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Old 05-31-2012, 05:48 AM   #187
csustewy OP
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Joined: Sep 2009
Location: back in Denver
Oddometer: 543
Tools and Spares list + Equipment review

I never really got around to finalizing the list of what tools and spares we are carrying, so here's the most recent version FWIW:



Tools


Honda XL600V standard toolkit
  • 17 and 24 mm closed wrenches with extension
  • 14/17 and 10/12 open crescents
  • #2, #3 (phillips), and 1/4" screwdrivers with T-handle
  • spark plug socket (necessary for this engine)
  • flat nose pliers
  • zip ties (not standard issue, but almost)
Right ABS tube:
  • Open crescents: 13/15, 12/14, 10/11, 7/9, 6/8
  • 3/8" drive flex handle
    • 12, 14 mm sockets (12 pt)
    • 17, 19, 22 mm sockets (6 pt)
    • 3/8" to 1/4" adaptor
  • 1/4" mini ratchet
    • 8, 10, 12, 13, 14 mm sockets (6 pt)
    • #2 phillips
    • 4, 5, 6 mm hex bits
    • 2" extension
Left ABS tube:
  • 8.5", 11" tire irons
  • 16" compound curved iron
  • mini (5") channel locks
Engine Guard bags:
  • multimeter
  • 12V test light
  • jumper wire
  • Blackburn mammoth 2-stage bike pump (~300 strokes to air up front, thankfully haven't had to air up rear yet...)
  • valve core remover
  • tire patch kit
  • panty hose (not what you're thinking. These are for a pre-filter. I swear.)
  • chain breaker and chain press
  • a few assorted small metric fasteners
  • metal tie straps
  • JB weld
  • 20' section of 3/16" rope
  • 2 - 12 ft cam straps
  • 3 - 1-2' sections of double sided velcro tape
  • Gorilla tape
Spares

  • 2 CDI modules
  • clutch cable and lever
  • clip-style 525 chain master link
  • front tube (and sometimes rear tube)
  • 2 - 30 amp relays (after Venezuela experience...)
  • headlight and taillight bulbs
  • fuses
  • wheel bearings
  • fork oil/dust seals
  • internal fuel filter and petcock rebuild kit
  • 1 L engine oil (used to lube chain also)

While we're at it, following are some brief comments and thoughts about how our riding gear and luggage selection has been treating us:



Luggage

GIVI trunk
Fantastic. Tougher than I thought (it's bounced off some rocks while attached to the bike...). Fits a ton. Lockable.


Nelson Rigg saddle bags CL-850
35 Liters per side. Big enough to hold a small backpack of clothes, couple books, and shoes.


Pros: easily fixable, can be tied on.
Cons: NOT good in rain. The raincovers collect puddles in the bottoms that soak into the bags and drench the contents. Sideloading feature is not fun to access when on the bike. Only lock is a zipper luggage lock (which is enough of a deterrent in most cases).


Wolfman expandable tankbag
Sweet. Huge. Almost too big, but without the detachable side pockets I don't honk or run the starter nearly as often during slow maneuvers.


ABS tool tubes
Fit a roll of wrenches on one side, tire irons on the other. Good spot for the weight, and nice to not have to pack/unpack tools to access anything else. The lids are not watertight when sealed by hand without sealant or Teflon tape. Not a big deal, just have to air them out after big rains.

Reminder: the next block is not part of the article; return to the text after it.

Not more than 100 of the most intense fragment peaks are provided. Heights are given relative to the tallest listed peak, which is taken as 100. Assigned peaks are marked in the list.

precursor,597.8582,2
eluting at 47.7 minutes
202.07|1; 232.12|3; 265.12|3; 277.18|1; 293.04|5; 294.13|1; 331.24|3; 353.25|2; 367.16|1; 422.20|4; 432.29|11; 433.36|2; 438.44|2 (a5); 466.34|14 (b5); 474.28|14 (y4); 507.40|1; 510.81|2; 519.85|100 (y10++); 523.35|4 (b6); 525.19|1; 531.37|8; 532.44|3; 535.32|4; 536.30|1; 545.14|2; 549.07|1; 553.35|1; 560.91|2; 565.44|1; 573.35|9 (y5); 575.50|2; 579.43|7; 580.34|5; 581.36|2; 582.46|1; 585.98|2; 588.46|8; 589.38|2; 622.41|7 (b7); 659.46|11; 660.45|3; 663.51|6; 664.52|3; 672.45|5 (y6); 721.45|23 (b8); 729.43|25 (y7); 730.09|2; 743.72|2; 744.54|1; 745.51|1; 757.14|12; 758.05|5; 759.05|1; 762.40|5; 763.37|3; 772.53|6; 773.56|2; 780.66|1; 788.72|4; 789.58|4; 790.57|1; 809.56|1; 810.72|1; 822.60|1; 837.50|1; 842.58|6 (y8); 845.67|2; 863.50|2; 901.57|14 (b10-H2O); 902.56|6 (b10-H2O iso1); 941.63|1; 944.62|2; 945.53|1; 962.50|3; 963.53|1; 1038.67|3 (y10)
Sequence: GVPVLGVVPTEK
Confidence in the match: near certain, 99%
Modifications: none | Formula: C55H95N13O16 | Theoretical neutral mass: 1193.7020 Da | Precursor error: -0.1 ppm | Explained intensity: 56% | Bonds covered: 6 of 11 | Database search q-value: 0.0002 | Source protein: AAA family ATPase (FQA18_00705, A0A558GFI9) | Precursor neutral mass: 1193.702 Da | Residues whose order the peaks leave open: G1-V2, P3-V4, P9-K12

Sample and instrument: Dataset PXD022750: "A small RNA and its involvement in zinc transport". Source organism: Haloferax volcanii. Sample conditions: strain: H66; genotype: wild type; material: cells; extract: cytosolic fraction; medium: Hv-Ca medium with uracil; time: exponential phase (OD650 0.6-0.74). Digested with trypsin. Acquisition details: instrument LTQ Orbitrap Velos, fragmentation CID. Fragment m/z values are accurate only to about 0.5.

El cheapo engine guard bags (see below)
Wal-Mart purchased ATV tank bags. You get what you pay for. The velcro attachment points pulled out on first fall. But maybe any bag would´ve done that...


Moose Racing ATV engine guard bags
These are the new replacements for "el cheapos". Still a good deal, and seem a bit better constructed. Time will tell...


Riding Gear


MIKE:


Olympia Bushmaster mesh jacket
Good blend of protection, padding, and breathability. Better for cool climates because of heavy mesh and the insulated waterproof liner. Glad that it's not black. Like the longer length. Still not convinced about the weird safari belt, but it adds pocket space.


Next time would stay with a similar, non-black mesh jacket. I would look for separate liners though - one for warmth, one waterproof. Nah, scratch that. After another big rain storm today, I would look for nice lightweight mesh riding gear and make sure to have enough space for a rainsuit (which is admittedly tough 2-up with camping gear, but there´s a way, I´m sure). Having everything in your pockets completely soak through everytime it rains is just downright silly.


Olympia Airglide II mesh pants
Cut well for taller, skinnier types. Sturdy pants. Waterproof liner works pretty well, but leaks a bit on the side zips, especially in tropical downpours. I would buy these again.


TCX Infinity boots
Awesome. Waterproof but somehow not too hot. Worst part is if not wearing pant liner, and puddles splash into the tops of boots, then the boot stay wet for days. Comfortable for riding and walking. Holding up well.


JILL:


First Gear Kiliminjaro jacket
Fantastic jacket for cool weather riding. Good protection, an excess of pockets, and a really nice softshell liner that actually looks nice around town.


Joe Rocket Honda Racing mesh jacket
This jacket replaced the Kili once we hit the desert heat in Arizona. Super lightweight mesh, still has decent armor (not in the back), and doesn't have a nice liner. Although the liner is waterproof, so the jacket works well in rain. Overall not the same quality as the Kiliminjaro, but the fact that it breaths so well makes all the difference.


Olympia Airglide II mesh pants
Same as Mike.

Gaerne Women's Black Rose boots
Waterproof and comfortable. Jill's happy.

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